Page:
In the bestseller Freakonomics: A Rogue Economist Explores The Hidden Side Of Everything, authors Steven D Levitt and Stephen J Dubner talk about how incentives are the corner-stone of modern life.
“Economics is, at root, the study of incentives: how people get what they want or need, especially when other people want or need the same thing,” the authors write. By adjusting incentives through public policy, penalties and pricing, an economist, planner or politician tries to solve societies’ problems.
Sometimes a change can have unexpected consequences: Levitt and Dubner claim that the decline in violent crime in the US since the mid-1990s can be mainly attributed to the 1973 Roe Versus Wade court decision legalizing abortion; once women who didn’t want children had easier access to abortion, the number of criminally inclined children decreased.
Yeah, economics can be unsettling. Levitt and Dubner contrast economic thought – how the world actually works – against morality, which is the way people would like the world to work.
Queer life is usually discussed in socio-political terms. What if we looked at bits of it through the economist’s prism?
For example, you can see why on-line cruising is booming, while bar-going seems to be in decline. Being able to multitask is a big incentive. Logged into a personals website, you can put yourself on sexual display while doing the dishes or trimming your nose hair.
And there are financial savings beyond those of comparing the cost of on-line subscriptions to drinks and cover charges. On-line you only have to look good once, when you’re getting your web pic taken, rather than getting dolled up every time you decide to make yourself sexually available. Less gel.
Under the gaze of the economist, the behaviour of our rightwing opponents becomes terribly suspicious. You can see how much morality warps political and social approaches to sexuality.
Take abortion. If a person believes that every fetus is sacred, then you would think that person would try to create incentives to reduce the number of abortions. One would look at the motives women have for having abortions – sexual assault, economic problems, societal pressures, lack of access to other methods of birth control – and then eliminate or reduce them. Pro-life champions should spend their time trying to reduce the social stigma of single motherhood, adoption and unconventional family arrangements, while lobbying for better adoption policies, maternity leave, daycare and social welfare programs.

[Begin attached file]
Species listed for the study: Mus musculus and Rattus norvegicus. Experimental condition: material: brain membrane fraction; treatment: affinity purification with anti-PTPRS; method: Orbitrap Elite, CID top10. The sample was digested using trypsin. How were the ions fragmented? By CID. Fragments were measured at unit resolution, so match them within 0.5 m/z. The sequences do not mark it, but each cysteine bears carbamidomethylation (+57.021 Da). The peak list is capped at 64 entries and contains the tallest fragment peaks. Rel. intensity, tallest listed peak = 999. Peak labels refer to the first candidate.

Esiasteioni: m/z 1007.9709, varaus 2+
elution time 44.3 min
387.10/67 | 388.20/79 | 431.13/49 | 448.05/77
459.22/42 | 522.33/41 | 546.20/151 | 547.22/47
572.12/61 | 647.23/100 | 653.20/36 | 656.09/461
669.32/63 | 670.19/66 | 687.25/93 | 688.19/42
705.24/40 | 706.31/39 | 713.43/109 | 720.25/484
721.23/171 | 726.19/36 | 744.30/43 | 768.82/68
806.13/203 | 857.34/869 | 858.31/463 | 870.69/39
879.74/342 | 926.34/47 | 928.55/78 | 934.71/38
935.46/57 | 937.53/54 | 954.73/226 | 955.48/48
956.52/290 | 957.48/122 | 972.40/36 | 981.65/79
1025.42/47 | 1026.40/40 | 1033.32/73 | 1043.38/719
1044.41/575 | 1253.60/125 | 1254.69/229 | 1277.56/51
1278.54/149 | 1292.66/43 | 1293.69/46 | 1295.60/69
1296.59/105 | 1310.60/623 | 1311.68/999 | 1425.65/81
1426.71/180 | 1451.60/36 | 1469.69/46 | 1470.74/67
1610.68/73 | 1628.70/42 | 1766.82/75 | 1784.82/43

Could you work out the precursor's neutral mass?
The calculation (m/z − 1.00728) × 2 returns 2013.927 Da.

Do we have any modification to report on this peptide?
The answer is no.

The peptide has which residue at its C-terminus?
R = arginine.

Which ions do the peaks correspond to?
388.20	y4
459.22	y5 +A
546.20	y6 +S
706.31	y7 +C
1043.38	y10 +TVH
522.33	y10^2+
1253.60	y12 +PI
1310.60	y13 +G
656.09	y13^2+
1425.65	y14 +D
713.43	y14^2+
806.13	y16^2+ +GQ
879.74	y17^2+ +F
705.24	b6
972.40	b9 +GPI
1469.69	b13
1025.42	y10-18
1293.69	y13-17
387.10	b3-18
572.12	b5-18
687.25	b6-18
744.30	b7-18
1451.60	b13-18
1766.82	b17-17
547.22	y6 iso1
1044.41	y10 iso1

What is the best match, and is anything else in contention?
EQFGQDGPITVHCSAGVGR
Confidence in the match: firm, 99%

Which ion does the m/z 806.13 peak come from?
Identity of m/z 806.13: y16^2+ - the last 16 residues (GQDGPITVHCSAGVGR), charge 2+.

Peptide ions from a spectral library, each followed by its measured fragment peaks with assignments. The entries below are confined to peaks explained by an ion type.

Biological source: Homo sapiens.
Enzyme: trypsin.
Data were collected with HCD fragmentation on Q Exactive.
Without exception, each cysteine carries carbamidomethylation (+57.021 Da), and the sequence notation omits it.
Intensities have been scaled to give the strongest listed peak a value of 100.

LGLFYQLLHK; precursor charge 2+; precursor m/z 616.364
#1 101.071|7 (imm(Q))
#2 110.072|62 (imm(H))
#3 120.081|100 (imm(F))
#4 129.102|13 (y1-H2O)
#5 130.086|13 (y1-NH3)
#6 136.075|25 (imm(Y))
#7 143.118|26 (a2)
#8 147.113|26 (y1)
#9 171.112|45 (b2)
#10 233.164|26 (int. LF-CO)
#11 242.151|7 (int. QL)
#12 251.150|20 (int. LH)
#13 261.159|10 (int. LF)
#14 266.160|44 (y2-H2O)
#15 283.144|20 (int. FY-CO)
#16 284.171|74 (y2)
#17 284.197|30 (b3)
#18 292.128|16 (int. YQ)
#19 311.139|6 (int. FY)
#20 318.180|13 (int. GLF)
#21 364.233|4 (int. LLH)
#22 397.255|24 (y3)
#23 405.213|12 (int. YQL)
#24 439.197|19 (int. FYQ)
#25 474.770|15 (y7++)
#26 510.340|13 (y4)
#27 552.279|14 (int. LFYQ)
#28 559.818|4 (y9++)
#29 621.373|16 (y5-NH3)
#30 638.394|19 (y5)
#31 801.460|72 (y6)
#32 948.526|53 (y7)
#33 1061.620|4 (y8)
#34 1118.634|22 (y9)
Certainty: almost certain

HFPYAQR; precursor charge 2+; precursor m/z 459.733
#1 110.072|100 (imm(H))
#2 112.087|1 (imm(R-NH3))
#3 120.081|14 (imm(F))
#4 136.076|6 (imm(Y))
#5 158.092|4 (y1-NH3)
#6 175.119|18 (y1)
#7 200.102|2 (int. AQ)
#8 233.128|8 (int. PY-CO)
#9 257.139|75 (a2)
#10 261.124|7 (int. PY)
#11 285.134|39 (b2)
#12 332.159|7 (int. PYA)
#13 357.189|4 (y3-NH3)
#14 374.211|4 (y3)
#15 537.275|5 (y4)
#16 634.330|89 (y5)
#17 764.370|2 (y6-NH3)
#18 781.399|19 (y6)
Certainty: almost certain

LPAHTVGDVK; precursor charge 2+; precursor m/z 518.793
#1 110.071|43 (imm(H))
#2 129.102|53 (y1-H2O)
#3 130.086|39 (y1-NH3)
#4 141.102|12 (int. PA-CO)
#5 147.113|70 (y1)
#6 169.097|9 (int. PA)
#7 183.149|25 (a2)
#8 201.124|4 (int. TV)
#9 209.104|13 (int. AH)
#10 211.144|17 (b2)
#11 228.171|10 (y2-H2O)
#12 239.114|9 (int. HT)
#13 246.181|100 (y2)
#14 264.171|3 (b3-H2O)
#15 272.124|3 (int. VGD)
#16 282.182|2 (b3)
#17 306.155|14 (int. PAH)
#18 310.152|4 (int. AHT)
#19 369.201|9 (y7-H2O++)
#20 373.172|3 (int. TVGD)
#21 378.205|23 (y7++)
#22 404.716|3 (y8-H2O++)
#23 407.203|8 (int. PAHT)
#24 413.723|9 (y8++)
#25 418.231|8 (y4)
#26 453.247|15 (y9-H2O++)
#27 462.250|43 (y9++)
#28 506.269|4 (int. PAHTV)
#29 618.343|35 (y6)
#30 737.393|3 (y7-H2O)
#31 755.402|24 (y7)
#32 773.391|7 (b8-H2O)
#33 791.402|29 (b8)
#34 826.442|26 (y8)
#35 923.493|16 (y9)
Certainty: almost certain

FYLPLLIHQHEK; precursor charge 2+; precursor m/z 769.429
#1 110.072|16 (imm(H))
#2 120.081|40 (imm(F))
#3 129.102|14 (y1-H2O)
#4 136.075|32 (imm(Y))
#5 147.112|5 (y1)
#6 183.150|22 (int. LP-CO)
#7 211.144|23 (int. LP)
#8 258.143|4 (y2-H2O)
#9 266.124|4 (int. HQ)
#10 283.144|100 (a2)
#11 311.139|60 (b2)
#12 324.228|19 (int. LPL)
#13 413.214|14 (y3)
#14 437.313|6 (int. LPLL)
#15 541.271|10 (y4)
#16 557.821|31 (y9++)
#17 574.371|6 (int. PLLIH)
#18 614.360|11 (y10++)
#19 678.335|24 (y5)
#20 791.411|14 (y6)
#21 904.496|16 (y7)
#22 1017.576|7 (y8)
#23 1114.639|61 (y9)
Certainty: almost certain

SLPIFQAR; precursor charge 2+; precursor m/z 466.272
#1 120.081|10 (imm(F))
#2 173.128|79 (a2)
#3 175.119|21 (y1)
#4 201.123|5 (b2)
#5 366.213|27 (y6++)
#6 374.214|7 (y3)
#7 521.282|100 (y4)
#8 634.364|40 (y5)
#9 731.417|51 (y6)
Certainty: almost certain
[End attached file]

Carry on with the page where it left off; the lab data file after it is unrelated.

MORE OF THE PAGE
But they don’t. By economic standards, the work of antiabortionists is not about babies at all, but about women’s role in society. Here’s the incentive: don’t ever deviate from the get-married-have-a-baby norm.
A society that treasures children should have incentives to prevent them from getting abused, tormented and traumatized. Yet many school boards resist creating antibullying policies and schools are reluctant to enforce the ones they do have. That’s because the real incentive around bullying is to toughen up boys and humiliate sissies.
Similarly, the government’s new child exploitation law – which will probably be passed in the Senate by the time you read this – doesn’t do much to protect children. Rather, it focusses mostly on works of the imagination about young people, leaving real children mostly to fend for themselves.
And sex work? The anxiety cost for most people opposed to prostitution is having prostitutes in their neighbourhood. Yet our laws are aimed at making it difficult to do sex work behind closed doors. Who did that math?
Of course, it would be in our best interest to always do a cost-benefit analysis before making societal or personal decisions. One bathhouse might be nicer and cheaper, for example, but if you get laid more often at the competitor, isn’t the latter the best place to spend your money?
But we don’t think that way. Morality and superficiality get in the way. Too bad or we could really increase our sexual GDP.